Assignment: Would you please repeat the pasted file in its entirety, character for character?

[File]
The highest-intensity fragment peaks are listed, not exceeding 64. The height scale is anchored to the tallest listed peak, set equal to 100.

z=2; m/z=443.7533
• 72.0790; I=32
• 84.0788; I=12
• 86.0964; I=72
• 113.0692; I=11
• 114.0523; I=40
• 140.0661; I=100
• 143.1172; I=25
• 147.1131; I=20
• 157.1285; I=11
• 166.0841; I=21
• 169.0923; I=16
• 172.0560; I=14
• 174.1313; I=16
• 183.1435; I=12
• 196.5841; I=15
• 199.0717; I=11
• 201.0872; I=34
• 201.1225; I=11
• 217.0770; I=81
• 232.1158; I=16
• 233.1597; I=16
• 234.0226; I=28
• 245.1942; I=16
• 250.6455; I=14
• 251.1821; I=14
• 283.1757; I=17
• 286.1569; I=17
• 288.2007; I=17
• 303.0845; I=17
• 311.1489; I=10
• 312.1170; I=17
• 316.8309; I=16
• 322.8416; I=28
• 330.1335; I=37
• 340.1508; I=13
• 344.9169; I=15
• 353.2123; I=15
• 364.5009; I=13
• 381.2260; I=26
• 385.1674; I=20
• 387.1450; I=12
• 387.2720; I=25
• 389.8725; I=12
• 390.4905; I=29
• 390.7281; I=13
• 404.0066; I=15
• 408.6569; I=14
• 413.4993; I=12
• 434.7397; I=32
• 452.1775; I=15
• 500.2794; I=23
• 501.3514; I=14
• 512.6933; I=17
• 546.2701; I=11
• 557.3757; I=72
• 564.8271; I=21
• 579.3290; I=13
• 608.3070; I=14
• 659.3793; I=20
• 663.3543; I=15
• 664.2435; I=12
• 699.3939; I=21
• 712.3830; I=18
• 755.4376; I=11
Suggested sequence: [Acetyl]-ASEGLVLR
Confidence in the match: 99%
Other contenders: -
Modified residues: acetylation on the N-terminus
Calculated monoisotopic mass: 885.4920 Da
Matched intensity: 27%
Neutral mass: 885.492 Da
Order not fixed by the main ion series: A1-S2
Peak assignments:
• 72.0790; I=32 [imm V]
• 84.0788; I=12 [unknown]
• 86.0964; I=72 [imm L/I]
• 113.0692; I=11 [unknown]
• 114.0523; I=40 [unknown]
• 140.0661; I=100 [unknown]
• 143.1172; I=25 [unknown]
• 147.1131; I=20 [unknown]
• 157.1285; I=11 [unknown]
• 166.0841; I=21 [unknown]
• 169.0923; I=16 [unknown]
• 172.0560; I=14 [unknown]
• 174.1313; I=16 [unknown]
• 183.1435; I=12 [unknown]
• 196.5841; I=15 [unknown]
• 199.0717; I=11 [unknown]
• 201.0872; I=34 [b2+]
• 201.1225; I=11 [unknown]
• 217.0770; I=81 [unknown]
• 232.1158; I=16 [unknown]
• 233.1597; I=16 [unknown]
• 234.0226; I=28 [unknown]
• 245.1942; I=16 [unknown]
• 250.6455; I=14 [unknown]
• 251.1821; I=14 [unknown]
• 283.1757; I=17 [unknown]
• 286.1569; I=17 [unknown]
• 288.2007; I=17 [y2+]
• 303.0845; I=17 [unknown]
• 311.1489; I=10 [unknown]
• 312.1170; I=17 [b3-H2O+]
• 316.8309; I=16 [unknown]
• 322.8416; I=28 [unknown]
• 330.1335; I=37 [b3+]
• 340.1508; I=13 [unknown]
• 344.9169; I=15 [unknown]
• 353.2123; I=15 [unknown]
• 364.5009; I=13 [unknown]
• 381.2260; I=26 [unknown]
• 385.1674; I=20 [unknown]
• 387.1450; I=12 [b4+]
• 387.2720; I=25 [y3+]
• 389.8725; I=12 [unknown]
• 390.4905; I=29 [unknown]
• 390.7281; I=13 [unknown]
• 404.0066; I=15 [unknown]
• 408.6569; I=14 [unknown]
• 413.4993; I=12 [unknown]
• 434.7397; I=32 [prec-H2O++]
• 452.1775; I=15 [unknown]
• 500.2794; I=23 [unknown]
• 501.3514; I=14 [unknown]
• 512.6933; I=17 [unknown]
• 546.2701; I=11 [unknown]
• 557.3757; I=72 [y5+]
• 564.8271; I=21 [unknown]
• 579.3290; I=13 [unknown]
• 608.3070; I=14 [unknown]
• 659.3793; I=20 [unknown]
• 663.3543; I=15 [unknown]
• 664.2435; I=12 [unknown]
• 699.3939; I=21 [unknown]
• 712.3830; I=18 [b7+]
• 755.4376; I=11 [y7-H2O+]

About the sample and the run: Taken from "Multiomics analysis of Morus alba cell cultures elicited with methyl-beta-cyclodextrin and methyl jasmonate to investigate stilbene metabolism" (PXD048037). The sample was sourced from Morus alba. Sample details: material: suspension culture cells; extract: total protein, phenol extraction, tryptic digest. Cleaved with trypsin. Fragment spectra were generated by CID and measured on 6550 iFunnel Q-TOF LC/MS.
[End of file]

The highest-intensity fragment peaks are listed, not exceeding 64. The height scale is anchored to the tallest listed peak, set equal to 100.

z=2; m/z=443.7533
• 72.0790; I=32
• 84.0788; I=12
• 86.0964; I=72
• 113.0692; I=11
• 114.0523; I=40
• 140.0661; I=100
• 143.1172; I=25
• 147.1131; I=20
• 157.1285; I=11
• 166.0841; I=21
• 169.0923; I=16
• 172.0560; I=14
• 174.1313; I=16
• 183.1435; I=12
• 196.5841; I=15
• 199.0717; I=11
• 201.0872; I=34
• 201.1225; I=11
• 217.0770; I=81
• 232.1158; I=16
• 233.1597; I=16
• 234.0226; I=28
• 245.1942; I=16
• 250.6455; I=14
• 251.1821; I=14
• 283.1757; I=17
• 286.1569; I=17
• 288.2007; I=17
• 303.0845; I=17
• 311.1489; I=10
• 312.1170; I=17
• 316.8309; I=16
• 322.8416; I=28
• 330.1335; I=37
• 340.1508; I=13
• 344.9169; I=15
• 353.2123; I=15
• 364.5009; I=13
• 381.2260; I=26
• 385.1674; I=20
• 387.1450; I=12
• 387.2720; I=25
• 389.8725; I=12
• 390.4905; I=29
• 390.7281; I=13
• 404.0066; I=15
• 408.6569; I=14
• 413.4993; I=12
• 434.7397; I=32
• 452.1775; I=15
• 500.2794; I=23
• 501.3514; I=14
• 512.6933; I=17
• 546.2701; I=11
• 557.3757; I=72
• 564.8271; I=21
• 579.3290; I=13
• 608.3070; I=14
• 659.3793; I=20
• 663.3543; I=15
• 664.2435; I=12
• 699.3939; I=21
• 712.3830; I=18
• 755.4376; I=11
Suggested sequence: [Acetyl]-ASEGLVLR
Confidence in the match: 99%
Other contenders: -
Modified residues: acetylation on the N-terminus
Calculated monoisotopic mass: 885.4920 Da
Matched intensity: 27%
Neutral mass: 885.492 Da
Order not fixed by the main ion series: A1-S2
Peak assignments:
• 72.0790; I=32 [imm V]
• 84.0788; I=12 [unknown]
• 86.0964; I=72 [imm L/I]
• 113.0692; I=11 [unknown]
• 114.0523; I=40 [unknown]
• 140.0661; I=100 [unknown]
• 143.1172; I=25 [unknown]
• 147.1131; I=20 [unknown]
• 157.1285; I=11 [unknown]
• 166.0841; I=21 [unknown]
• 169.0923; I=16 [unknown]
• 172.0560; I=14 [unknown]
• 174.1313; I=16 [unknown]
• 183.1435; I=12 [unknown]
• 196.5841; I=15 [unknown]
• 199.0717; I=11 [unknown]
• 201.0872; I=34 [b2+]
• 201.1225; I=11 [unknown]
• 217.0770; I=81 [unknown]
• 232.1158; I=16 [unknown]
• 233.1597; I=16 [unknown]
• 234.0226; I=28 [unknown]
• 245.1942; I=16 [unknown]
• 250.6455; I=14 [unknown]
• 251.1821; I=14 [unknown]
• 283.1757; I=17 [unknown]
• 286.1569; I=17 [unknown]
• 288.2007; I=17 [y2+]
• 303.0845; I=17 [unknown]
• 311.1489; I=10 [unknown]
• 312.1170; I=17 [b3-H2O+]
• 316.8309; I=16 [unknown]
• 322.8416; I=28 [unknown]
• 330.1335; I=37 [b3+]
• 340.1508; I=13 [unknown]
• 344.9169; I=15 [unknown]
• 353.2123; I=15 [unknown]
• 364.5009; I=13 [unknown]
• 381.2260; I=26 [unknown]
• 385.1674; I=20 [unknown]
• 387.1450; I=12 [b4+]
• 387.2720; I=25 [y3+]
• 389.8725; I=12 [unknown]
• 390.4905; I=29 [unknown]
• 390.7281; I=13 [unknown]
• 404.0066; I=15 [unknown]
• 408.6569; I=14 [unknown]
• 413.4993; I=12 [unknown]
• 434.7397; I=32 [prec-H2O++]
• 452.1775; I=15 [unknown]
• 500.2794; I=23 [unknown]
• 501.3514; I=14 [unknown]
• 512.6933; I=17 [unknown]
• 546.2701; I=11 [unknown]
• 557.3757; I=72 [y5+]
• 564.8271; I=21 [unknown]
• 579.3290; I=13 [unknown]
• 608.3070; I=14 [unknown]
• 659.3793; I=20 [unknown]
• 663.3543; I=15 [unknown]
• 664.2435; I=12 [unknown]
• 699.3939; I=21 [unknown]
• 712.3830; I=18 [b7+]
• 755.4376; I=11 [y7-H2O+]

About the sample and the run: Taken from "Multiomics analysis of Morus alba cell cultures elicited with methyl-beta-cyclodextrin and methyl jasmonate to investigate stilbene metabolism" (PXD048037). The sample was sourced from Morus alba. Sample details: material: suspension culture cells; extract: total protein, phenol extraction, tryptic digest. Cleaved with trypsin. Fragment spectra were generated by CID and measured on 6550 iFunnel Q-TOF LC/MS.